Otis Taylor and the Psychedelic Banjo Posse is an object of relative fascination in this year’s Summerfest lineup. The name alone will possibly draw some curious attendees, conjuring some erroneous connections to a more Caucasian kind of country music.
But as Taylor loves to remind people, the banjo came from Africa, and so did the blues. The Psychedelic Banjo Posse will be bringing both to the stage tonight.
Taylor’s music revolutionized a kind of rhythmic re-imagining dubbed as trance blues that maintains a staunch reliance on the syncopation of the banjo. Taylor, who has been playing the banjo since he was 15 years old, says his music takes old African blues rhythms and reshapes them into the modern product.
“I go farther back than Robert Johnson,” Taylor smiles. “I’m probably playing the music that Robert Johnson was listening to.”
Taylor says his most recent album, Fantasizing About Being Black, is a deconstruction of stereotypes and an attempt to combat ignorance and limitations.
“There’s all kinds of different black people,” Taylor says. “Black people aren’t just one thing.”
His full catalogue is littered with powerful songs about struggle, violence and wades into a past many people would rather forget.
Taylor has worn many hats during his life: an antique collector, a former coach to a highly successful Colorado bicycling team, a husband and father. When I had the opportunity to interview Taylor, he was with his wife, Carol Ellen Bjork, and daughter, Cassie Taylor, who tours with him as well and is featured on many of his albums via her strong and willful singing voice or her pliability at the banjo.
Cassie is a songwriter herself, in addition to being a social media creator. In her own way, she finds the blues tradition in storytelling.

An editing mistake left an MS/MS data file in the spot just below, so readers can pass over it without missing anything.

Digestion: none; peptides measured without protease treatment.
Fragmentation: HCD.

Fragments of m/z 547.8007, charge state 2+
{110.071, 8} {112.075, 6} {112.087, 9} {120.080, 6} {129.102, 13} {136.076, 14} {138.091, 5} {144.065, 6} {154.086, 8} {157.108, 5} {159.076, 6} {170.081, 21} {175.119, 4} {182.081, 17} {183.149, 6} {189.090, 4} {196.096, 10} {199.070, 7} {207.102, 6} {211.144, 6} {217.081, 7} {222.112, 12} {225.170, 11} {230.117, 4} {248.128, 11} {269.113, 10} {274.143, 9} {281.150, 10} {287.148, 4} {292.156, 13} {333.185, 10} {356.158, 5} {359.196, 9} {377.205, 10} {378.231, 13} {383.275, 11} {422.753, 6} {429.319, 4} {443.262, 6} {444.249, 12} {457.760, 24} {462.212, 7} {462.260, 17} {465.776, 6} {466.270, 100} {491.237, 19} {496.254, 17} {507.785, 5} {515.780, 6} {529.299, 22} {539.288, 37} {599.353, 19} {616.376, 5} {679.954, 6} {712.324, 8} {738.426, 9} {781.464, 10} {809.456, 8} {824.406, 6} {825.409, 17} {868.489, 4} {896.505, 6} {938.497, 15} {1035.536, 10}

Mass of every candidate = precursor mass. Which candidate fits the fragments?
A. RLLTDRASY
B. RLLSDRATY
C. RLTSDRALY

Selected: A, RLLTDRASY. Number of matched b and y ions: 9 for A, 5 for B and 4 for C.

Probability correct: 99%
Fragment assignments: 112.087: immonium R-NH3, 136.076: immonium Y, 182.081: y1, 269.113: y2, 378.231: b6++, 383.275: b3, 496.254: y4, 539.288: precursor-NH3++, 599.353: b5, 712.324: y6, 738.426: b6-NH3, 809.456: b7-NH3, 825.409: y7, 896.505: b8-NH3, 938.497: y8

“There’s a lot of pain and suffering, and if you can channel that into music, somebody who is also going through that pain and suffering can relate and that’s what makes music so powerful,” Cassie says.
Taylor’s Banjo Posse features Cassie on banjo, Nick Amodeo on the bass, Beth Rosbach on the cello, Jon Paul Johnson on the electric guitar, Bryon “Kidd” Cage on the drums and the man himself on the 5-string and 6-string banjo. Special guest Mato Nanji, a Yankton Sioux front man and long-time collaborator with Taylor, will be rocking out with a banjo as well.
Taylor says finding a group of musicians this talented isn’t easy.
“We don’t even rehearse,” Taylor assures me. He goes on to say that his music is actually very simple and that he doesn’t want to play with anyone who couldn’t keep up; the Psychedelic Banjo Posse know how to keep up.
Simple or not, Otis Taylor and the Psychedelic Banjo Posse will be bringing a deep, soulful ensemble to Summerfest that will tell a story worth hearing and music worth feeling.
Otis Taylor and the Psychedelic Banjo Posse will be playing at 8:00 P.M. at the Johnson Controls World Stage tonight.